“Omaha is unique and it will never, ever copy San Francisco, or other places like that. I don’t want it to. I kind of like that it has a little laid-back feel, a country feel. I like that it has a little bit of a conservative feel. It’s a little bit of a choice. And if this is not the city you want to live in, you gotta find another city.” (33:00)

  2. Cyclone says

    Glad to see this passed. Cheers to Mr.Gray for making it happen! It’s amazing that Omaha sits just across the Missouri River from Iowa… which as a fully inclusive nondiscrimination law statewide and marriage equality. It’s amazing how places so close can be so different.

  3. Mike Jolanes says

    This is what happens when local, small town LGBT bond and band together in the name of THEIR rights, THEIR livelihood, and the next geenration of gay youth in those areas. ALL LGBT need to be involved and active, especially those in conservative states. You owe it to yourself and your life. When you do, you see phenomenal progress like this. It’s worth the small effort.

  4. IonMovies says

    “(gays could be allowed to file complaints if they are)…fired over their orientation, suffered other workplace discrimination or were refused services at restaurants, hotels or other places that serve the public”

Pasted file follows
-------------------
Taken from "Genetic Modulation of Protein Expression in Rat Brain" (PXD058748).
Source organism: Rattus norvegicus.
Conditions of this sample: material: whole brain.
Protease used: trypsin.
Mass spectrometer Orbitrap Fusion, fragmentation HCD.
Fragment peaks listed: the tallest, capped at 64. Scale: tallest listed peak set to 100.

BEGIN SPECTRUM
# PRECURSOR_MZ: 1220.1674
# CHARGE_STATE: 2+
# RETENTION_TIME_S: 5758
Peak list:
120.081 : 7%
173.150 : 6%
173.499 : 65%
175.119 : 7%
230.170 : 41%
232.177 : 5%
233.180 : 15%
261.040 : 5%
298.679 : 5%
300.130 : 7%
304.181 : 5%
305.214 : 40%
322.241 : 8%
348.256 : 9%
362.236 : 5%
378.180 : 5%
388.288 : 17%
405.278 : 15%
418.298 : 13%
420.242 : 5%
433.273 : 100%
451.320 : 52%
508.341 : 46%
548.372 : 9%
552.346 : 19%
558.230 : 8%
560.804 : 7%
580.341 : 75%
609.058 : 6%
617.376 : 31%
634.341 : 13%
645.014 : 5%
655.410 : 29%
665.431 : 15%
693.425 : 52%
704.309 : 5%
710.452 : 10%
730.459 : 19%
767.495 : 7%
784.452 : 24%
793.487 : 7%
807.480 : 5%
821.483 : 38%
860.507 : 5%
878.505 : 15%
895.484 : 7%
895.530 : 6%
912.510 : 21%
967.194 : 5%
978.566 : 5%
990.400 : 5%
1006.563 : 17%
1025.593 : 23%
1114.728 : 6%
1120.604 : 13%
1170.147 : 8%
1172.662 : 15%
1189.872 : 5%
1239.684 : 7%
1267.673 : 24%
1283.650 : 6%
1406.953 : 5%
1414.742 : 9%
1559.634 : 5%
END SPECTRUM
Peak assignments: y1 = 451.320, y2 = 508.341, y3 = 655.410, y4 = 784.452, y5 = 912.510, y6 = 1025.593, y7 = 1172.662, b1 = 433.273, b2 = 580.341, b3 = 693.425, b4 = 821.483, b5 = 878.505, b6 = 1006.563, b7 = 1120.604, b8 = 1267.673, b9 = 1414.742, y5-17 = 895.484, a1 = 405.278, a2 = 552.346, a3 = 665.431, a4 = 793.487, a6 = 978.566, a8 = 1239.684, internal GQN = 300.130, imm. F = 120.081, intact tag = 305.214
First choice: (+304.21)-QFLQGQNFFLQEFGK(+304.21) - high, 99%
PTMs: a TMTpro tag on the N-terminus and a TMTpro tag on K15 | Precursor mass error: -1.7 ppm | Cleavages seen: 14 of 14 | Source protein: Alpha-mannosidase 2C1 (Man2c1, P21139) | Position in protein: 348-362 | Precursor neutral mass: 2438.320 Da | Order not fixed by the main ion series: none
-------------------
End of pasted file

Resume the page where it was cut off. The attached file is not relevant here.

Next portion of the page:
Does anyone find it absolutely striking (sad, disgusting, vile, inhumane, disraceful) that this is event debated. Or put up for a vote. Or barely wins in that vote. If you don’t believe there’s millions IN AMERICA who would want the genocide of all gays, you need to wake up and smell the air. Roll up your sleeves and get involved in the fight for equality.

  5. Kyle says

    we have to argue why we shouldn’t be kicked out of public places for so much even being deemed gay. NOW tell me gays haven’t endured as much as other minorities in our civil rights battle. only difference is, in our case, we were fighting without a voice for centuries whereas every other minority group ALWAYS had a voice. we just got ours. don’t ever tell me gays haven’t and don’t endure horrific prejudices.

  6. Cierra says